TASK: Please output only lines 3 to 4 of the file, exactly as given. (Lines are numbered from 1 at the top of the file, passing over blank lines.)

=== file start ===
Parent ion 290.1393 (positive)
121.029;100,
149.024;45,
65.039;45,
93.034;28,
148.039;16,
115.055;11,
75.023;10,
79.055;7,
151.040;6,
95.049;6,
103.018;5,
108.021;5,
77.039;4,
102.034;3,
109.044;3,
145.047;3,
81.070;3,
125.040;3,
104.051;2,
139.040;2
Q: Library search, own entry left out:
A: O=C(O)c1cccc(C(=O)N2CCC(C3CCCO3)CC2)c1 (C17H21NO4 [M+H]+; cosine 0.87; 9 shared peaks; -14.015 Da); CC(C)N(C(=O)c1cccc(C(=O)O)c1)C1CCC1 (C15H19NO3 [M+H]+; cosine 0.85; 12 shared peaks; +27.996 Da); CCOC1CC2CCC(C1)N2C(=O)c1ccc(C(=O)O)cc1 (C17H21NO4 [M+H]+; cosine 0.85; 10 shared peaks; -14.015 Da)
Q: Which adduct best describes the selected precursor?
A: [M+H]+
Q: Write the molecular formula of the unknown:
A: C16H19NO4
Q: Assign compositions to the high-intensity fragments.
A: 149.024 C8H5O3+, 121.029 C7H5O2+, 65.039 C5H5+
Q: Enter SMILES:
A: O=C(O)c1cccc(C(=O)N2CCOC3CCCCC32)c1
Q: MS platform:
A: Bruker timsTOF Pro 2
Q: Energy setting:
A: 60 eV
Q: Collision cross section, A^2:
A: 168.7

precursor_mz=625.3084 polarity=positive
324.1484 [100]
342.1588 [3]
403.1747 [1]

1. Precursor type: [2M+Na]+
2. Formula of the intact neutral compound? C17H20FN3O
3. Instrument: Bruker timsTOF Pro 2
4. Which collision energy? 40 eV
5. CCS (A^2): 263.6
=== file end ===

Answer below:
149.024;45,
65.039;45,